A method of automated recognition of three-dimensional (3D) features in images generated by ground-penetrating imaging radar (GPIR) is undergoing development. GPIR 3D images can be analyzed to detect and identify such subsurface features as pipes and other utility conduits. Until now, much of the analysis of GPIR images has been performed manually by expert operators who must visually identify and track each feature. The present method is intended to satisfy a need for more efficient and accurate analysis by means of algorithms that can automatically identify and track subsurface features, with minimal supervision by human operators.
In this method, data from multiple sources (for example, data on different features extracted by different algorithms) are fused together for identifying subsurface objects. The algorithms of this method can be classified in several different ways. In one classification, the algorithms fall into three classes: (1) image-processing algorithms, (2) feature-extraction algorithms, and (3) a multiaxis data-fusion/pattern-recognition algorithm that includes a combination of machine-learning, pattern-recognition, and object-linking algorithms.
The image-processing class includes preprocessing algorithms for reducing noise and enhancing target features for pattern recognition. The feature-extraction algorithms operate on preprocessed data to extract such specific features in images as two-dimensional (2D) slices of a pipe. Then the multiaxis data-fusion/pattern-recognition algorithm identifies, classifies, and reconstructs 3D objects from the extracted features. In this process, multiple 2D features extracted by use of different algorithms and representing views along different directions are used to identify and reconstruct 3D objects. In object linking, which is an essential part of this process, features identified in successive 2D slices and located within a threshold radius of identical features in adjacent slices are linked in a directed-graph data structure. Relative to past approaches, this multiaxis approach offers the advantages of more reliable detections, better discrimination of objects, and provision of redundant information, which can be helpful in filling gaps in feature recognition by one of the component algorithms.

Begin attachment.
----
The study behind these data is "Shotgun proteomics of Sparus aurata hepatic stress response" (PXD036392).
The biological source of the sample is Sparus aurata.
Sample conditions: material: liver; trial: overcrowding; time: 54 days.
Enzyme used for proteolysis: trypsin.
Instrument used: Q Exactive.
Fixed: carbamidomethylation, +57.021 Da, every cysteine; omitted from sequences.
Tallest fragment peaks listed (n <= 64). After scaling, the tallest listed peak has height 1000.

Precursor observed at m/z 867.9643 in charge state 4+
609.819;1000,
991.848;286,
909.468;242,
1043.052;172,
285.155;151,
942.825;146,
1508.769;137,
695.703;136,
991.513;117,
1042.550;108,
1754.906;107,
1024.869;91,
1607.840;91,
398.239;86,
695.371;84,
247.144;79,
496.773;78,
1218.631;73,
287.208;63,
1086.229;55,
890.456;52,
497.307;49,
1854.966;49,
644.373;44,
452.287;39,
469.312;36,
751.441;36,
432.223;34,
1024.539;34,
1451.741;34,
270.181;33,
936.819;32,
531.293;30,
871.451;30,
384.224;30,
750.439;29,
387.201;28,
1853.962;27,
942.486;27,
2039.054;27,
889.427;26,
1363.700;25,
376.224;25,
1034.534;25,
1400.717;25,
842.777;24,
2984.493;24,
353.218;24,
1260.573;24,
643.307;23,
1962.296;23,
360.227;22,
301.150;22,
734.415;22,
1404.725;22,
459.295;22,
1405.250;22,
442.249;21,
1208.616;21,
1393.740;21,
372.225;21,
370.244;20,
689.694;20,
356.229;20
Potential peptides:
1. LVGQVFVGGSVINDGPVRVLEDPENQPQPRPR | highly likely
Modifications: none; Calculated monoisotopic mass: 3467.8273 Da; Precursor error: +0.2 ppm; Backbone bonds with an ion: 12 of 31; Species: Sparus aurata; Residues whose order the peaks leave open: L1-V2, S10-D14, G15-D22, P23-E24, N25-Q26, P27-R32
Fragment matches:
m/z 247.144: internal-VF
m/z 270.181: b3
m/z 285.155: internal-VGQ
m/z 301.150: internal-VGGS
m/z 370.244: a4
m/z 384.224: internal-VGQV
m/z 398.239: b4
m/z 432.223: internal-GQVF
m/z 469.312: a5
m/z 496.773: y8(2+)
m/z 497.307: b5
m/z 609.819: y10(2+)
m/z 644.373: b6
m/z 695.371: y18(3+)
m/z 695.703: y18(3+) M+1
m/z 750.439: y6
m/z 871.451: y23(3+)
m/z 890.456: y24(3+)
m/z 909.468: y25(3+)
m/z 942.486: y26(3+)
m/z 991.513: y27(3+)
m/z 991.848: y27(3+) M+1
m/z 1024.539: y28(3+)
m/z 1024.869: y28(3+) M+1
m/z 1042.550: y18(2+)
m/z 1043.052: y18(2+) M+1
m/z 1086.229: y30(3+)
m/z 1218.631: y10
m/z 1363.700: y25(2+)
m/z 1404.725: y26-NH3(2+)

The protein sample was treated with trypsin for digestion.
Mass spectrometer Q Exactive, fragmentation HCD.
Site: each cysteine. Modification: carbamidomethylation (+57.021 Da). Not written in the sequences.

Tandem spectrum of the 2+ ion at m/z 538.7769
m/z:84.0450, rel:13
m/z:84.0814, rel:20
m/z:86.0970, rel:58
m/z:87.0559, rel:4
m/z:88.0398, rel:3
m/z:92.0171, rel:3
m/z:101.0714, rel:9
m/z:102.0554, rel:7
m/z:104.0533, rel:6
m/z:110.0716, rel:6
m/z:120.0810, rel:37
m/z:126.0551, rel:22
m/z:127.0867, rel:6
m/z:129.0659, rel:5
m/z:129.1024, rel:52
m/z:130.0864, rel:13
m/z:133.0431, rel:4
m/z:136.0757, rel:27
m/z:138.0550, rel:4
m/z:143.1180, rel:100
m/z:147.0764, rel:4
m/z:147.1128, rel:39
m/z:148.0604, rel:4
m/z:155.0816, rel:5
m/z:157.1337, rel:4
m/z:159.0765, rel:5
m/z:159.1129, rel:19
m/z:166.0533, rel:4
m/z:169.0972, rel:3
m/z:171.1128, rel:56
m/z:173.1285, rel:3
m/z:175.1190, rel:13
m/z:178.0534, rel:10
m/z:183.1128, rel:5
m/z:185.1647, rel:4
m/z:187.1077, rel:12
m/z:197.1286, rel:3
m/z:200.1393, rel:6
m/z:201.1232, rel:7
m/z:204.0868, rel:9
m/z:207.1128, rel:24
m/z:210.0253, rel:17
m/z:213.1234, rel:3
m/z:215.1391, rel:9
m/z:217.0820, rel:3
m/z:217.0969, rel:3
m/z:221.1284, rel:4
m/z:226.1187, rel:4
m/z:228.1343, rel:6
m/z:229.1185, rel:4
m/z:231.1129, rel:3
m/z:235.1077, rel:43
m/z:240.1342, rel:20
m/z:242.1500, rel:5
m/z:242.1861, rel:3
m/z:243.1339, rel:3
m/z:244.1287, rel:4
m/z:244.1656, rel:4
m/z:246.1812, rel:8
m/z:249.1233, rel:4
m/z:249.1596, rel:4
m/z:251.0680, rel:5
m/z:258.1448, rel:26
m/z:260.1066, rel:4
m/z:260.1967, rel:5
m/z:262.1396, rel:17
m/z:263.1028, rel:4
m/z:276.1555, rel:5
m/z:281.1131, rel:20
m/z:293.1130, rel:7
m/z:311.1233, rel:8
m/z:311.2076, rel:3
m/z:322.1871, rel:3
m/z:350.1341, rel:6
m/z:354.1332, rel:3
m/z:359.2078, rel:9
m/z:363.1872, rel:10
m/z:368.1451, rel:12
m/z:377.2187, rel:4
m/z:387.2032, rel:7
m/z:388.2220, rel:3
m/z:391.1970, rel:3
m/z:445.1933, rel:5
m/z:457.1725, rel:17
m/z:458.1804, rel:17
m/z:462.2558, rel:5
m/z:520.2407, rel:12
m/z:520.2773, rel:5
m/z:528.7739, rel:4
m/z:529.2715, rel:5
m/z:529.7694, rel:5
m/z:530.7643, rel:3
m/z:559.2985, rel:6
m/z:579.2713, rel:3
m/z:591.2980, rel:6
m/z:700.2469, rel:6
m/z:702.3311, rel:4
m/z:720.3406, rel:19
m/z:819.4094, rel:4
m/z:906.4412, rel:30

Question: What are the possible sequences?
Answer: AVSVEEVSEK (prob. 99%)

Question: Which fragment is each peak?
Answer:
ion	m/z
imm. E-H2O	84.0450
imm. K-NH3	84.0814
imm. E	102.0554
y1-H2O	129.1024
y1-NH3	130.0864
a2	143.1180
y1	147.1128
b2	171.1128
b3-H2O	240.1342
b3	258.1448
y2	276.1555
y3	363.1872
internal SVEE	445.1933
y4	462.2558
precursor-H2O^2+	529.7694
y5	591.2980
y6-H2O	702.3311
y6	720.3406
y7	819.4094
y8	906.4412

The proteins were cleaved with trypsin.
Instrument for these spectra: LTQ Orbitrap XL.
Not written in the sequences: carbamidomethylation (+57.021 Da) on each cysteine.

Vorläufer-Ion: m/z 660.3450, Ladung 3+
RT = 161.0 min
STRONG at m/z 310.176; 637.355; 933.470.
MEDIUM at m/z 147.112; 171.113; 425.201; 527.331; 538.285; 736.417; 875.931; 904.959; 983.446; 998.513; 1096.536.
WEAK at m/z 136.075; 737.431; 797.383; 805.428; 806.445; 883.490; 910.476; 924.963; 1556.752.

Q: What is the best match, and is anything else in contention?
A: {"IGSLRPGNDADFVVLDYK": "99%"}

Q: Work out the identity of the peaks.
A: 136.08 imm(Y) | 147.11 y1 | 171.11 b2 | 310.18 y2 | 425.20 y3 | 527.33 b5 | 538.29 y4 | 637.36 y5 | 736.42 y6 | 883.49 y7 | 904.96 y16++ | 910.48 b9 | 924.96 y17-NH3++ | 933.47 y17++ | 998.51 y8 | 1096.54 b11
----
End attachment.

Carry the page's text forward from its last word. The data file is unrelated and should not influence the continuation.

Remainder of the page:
The image-processing class also includes postprocessing algorithms that enhance identified features to prepare them for further scrutiny by human analysts (see figure). Enhancement of images as a postprocessing step is a significant departure from traditional practice, in which enhancement of images is a preprocessing step.
This work was done by Han Park, Timothy Stough, and Amir Fijany of Caltech for NASA's Jet Propulsion Laboratory.
The software used in this innovation is available for commercial licensing. Please contact Karina Edmonds of the California Institute of Technology at (626) 395-2322. Refer to NPO-40698.